Sony Sees Record Profit, Continued Mobile Decline In Q4 2017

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Sony Corporation on Friday published its consolidated financial report for the third quarter of its 2017 fiscal year, i.e. the final quarter of the last calendar year, revealing its highest-ever Q3 profit that nearly quadrupled its already promising income posted over the same period last year. The company’s revenue grew 11.5-percent year-on-year, having amounted to over $23.6 billion and allowed for more than $3.1 billion in operating profit. The Tokyo, Japan-based tech giant hence managed to continue gaining momentum showcased in recent quarters which already signaled the firm is likely to report the most profitable year in its 72-year history.

Despite stellar overall results, the company’s mobile business is still declining, with its sales dropping below $2 billion, hence experiencing an annual decline of over 31-percent. Mobile profit also fell but only by 5.4 percentage points to approximately $143 million, suggesting the firm’s cost-cutting efforts in the segment have been yielding some results, allowing it to restructure its smartphone business in order to make it more effective at making money even as its market share continues declining. Sony’s management reiterated its previous commitment to contemporary handsets following the publication of the firm’s latest financials, describing the mobile industry as a sector it isn’t prepared to give up on due to its potential to lead to the next big thing in consumer electronics. Sony also raised its profit forecast for the fiscal year 2017 in order to reflect on its latest results, saying it now expects to see historic profits of approximately $6.5 billion in the 12-month period ending this March. While the estimate is well above what industry analysts have been forecasting in recent months, so are Sony’s Q3 FY2017 results, with its current fiscal year being set to conclude its mid-range corporate plan set in motion by Chief Executive Officer Kazuo Hirai six years ago.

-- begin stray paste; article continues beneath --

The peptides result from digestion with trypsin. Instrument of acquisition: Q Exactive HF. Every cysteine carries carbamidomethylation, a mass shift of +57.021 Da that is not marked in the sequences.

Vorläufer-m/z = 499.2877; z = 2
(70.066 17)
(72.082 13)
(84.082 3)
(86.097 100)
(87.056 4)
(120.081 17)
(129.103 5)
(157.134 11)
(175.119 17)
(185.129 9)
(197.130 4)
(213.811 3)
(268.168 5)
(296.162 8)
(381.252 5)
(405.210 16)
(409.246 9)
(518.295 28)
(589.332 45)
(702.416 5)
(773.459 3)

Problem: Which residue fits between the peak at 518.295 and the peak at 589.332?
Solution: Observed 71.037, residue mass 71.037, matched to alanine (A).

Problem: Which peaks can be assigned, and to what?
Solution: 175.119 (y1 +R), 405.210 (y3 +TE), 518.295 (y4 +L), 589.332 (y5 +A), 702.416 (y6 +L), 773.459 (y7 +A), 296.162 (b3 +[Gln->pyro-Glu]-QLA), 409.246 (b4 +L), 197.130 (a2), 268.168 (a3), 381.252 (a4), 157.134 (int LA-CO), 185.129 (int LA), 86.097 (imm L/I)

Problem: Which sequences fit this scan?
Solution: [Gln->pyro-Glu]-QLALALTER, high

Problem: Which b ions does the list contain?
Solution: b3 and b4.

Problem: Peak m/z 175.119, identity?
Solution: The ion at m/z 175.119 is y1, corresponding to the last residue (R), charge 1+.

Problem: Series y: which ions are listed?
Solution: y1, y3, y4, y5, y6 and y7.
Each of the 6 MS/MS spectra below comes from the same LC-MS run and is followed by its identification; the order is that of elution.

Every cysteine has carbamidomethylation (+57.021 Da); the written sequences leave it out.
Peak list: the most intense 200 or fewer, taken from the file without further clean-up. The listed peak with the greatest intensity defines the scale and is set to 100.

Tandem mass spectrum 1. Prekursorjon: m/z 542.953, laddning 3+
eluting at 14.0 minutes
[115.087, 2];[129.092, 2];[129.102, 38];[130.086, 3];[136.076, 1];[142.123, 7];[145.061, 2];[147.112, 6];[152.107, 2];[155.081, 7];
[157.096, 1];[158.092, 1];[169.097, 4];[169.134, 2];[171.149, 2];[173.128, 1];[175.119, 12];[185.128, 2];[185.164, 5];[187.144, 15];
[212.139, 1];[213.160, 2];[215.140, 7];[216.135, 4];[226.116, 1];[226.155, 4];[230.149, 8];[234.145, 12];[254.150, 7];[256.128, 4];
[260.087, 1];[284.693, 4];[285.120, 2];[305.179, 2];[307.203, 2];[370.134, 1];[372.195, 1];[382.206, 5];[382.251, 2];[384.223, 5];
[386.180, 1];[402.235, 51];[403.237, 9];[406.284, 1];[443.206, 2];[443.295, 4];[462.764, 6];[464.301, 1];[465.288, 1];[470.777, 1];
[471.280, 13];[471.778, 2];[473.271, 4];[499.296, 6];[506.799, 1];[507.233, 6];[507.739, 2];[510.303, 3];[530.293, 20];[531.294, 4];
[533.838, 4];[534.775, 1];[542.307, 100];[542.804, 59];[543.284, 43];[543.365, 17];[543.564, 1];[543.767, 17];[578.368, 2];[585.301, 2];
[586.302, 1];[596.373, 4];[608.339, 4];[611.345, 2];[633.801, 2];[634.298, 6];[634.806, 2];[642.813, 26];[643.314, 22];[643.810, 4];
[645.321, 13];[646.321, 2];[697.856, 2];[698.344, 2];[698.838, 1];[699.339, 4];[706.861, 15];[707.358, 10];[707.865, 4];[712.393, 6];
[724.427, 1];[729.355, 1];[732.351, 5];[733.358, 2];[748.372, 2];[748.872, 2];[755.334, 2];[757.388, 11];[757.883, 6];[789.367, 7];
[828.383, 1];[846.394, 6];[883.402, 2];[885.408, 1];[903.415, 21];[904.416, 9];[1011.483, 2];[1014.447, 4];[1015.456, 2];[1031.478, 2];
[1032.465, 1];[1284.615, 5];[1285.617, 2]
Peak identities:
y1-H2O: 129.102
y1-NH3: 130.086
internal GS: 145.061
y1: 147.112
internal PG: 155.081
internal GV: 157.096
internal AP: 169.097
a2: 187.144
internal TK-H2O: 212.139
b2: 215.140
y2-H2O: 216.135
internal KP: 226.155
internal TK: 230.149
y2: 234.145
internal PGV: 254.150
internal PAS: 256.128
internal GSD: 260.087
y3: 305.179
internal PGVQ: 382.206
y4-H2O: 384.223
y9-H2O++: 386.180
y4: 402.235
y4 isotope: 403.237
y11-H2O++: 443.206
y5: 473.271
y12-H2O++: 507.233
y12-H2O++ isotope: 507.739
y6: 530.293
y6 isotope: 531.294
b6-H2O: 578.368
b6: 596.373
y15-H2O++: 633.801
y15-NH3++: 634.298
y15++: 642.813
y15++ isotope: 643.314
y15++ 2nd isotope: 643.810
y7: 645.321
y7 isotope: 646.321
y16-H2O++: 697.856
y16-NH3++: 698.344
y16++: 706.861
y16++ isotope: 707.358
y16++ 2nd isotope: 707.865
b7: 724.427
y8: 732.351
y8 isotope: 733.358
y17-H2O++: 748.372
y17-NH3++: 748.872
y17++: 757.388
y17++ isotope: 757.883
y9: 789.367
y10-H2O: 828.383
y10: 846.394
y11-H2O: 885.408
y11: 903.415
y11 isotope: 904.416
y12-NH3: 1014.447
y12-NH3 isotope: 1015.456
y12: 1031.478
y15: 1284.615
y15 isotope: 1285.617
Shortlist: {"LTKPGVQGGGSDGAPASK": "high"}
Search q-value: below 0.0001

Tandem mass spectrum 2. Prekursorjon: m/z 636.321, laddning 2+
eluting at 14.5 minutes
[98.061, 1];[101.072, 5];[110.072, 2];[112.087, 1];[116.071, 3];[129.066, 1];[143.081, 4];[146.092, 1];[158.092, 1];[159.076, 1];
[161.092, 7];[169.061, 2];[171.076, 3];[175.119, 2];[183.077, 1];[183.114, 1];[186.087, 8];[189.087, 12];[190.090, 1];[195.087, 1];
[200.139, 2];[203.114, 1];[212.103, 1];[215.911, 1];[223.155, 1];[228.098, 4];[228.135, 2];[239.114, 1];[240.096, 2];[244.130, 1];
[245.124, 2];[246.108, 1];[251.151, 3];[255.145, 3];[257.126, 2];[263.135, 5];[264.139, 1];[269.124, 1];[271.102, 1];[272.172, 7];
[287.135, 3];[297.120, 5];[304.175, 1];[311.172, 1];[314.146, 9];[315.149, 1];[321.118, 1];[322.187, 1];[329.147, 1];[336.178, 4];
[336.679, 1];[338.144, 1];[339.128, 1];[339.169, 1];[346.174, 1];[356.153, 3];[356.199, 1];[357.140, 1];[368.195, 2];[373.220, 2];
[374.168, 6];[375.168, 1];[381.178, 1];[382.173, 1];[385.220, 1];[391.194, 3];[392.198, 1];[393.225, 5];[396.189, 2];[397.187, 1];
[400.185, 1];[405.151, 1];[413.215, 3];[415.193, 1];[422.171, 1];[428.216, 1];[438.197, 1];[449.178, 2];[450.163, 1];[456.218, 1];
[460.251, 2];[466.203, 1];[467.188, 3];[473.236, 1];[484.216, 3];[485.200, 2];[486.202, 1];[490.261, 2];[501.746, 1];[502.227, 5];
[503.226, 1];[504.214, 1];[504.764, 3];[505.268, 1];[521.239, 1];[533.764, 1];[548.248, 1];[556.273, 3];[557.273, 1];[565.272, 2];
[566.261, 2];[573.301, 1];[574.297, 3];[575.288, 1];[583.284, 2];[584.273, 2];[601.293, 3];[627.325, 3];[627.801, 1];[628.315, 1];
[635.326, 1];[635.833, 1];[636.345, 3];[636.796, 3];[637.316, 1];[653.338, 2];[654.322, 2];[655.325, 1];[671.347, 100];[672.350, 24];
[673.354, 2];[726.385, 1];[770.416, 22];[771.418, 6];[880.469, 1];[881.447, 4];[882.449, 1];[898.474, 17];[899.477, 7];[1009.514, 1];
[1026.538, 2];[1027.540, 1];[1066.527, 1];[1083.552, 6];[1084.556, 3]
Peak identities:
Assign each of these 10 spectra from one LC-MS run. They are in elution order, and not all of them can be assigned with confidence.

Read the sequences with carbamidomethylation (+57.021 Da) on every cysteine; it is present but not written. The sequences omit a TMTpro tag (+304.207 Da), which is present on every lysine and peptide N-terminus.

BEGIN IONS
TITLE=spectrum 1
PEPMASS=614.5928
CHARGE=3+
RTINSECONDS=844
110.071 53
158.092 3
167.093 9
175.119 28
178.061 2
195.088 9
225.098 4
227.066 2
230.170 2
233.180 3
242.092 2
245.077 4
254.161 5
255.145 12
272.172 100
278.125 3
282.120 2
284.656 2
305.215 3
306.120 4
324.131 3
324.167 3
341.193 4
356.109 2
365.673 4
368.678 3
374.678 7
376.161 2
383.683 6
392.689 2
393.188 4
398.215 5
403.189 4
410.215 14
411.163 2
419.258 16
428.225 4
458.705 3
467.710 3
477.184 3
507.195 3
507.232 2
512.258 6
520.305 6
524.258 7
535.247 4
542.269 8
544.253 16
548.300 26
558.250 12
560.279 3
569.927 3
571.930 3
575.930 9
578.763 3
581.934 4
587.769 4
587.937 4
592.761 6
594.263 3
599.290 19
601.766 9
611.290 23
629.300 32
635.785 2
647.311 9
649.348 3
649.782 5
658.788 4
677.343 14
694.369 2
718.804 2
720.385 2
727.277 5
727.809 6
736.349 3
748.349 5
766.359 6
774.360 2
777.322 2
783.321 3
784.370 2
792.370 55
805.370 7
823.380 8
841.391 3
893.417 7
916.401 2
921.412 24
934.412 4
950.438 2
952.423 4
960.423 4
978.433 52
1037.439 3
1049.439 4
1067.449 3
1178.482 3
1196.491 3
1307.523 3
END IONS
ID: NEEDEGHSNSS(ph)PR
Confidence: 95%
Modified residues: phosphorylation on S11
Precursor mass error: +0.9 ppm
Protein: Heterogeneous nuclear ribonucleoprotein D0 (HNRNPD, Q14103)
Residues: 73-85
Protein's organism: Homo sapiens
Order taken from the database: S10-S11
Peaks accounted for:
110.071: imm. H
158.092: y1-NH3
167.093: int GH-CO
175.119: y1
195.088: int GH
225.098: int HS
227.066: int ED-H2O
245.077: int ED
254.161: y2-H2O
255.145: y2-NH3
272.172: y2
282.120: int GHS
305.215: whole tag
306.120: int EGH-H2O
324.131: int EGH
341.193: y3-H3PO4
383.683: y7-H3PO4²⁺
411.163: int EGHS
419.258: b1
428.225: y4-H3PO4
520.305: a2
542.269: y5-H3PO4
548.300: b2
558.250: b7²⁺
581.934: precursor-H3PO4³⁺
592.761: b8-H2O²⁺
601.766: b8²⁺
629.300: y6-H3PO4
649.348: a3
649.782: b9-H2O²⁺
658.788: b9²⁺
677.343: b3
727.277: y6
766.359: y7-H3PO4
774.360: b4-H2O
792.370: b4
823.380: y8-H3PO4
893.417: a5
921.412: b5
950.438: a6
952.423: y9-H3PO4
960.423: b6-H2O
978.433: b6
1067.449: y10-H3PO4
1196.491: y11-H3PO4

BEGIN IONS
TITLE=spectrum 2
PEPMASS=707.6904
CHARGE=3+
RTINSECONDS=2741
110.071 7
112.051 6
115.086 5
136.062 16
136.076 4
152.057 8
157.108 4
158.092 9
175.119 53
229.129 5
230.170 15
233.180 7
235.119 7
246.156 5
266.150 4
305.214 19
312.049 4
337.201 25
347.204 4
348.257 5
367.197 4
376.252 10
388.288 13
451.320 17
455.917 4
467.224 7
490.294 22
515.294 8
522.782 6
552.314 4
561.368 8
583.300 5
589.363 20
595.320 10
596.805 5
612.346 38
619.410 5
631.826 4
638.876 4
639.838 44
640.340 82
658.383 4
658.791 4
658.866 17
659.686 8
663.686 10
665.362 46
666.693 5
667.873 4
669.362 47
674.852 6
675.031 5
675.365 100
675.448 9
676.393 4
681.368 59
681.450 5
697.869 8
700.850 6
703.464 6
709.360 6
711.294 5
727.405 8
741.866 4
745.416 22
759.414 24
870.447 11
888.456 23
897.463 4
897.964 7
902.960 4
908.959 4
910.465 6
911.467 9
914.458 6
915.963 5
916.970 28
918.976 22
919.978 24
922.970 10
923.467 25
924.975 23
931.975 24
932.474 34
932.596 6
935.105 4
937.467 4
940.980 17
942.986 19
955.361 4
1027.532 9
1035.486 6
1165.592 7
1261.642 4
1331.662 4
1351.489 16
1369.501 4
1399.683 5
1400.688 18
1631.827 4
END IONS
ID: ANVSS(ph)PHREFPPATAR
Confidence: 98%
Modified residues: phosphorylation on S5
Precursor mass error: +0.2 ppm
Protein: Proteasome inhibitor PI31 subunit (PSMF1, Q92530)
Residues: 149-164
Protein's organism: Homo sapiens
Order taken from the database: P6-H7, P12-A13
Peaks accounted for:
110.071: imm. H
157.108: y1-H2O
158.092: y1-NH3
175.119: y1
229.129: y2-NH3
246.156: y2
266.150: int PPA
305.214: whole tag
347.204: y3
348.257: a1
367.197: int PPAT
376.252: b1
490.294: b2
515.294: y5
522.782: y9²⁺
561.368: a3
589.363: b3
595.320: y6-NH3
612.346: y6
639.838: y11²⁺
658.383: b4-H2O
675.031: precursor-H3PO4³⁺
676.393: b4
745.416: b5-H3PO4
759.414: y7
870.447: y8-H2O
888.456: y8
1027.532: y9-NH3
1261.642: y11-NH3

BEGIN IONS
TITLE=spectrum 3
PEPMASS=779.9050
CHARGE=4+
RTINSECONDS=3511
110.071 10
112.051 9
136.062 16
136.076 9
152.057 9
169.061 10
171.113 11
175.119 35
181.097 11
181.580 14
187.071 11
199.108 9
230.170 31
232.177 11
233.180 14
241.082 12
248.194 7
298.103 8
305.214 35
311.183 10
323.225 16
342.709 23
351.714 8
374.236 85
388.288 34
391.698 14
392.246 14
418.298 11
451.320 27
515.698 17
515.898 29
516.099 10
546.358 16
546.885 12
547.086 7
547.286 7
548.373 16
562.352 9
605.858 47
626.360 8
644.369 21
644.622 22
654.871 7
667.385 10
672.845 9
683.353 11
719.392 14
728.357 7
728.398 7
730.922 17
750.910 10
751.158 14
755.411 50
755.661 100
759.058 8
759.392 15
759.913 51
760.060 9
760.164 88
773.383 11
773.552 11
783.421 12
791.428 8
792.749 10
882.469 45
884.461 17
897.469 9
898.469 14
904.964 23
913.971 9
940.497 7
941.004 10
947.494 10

Shortly before the publication of the report, Mr. Hirai announced his intentions to resign and transition to the role of Sony’s Chairman, leaving the hands-on leadership of the company to Chief Financial Officer Kenichiro Yoshida as he proclaimed that “Sony is back,” suggesting his mission to turn the tech giant around has been concluded. The 57-year-old will officially step down on March 31, allowing the firm to enter its next fiscal year under new management.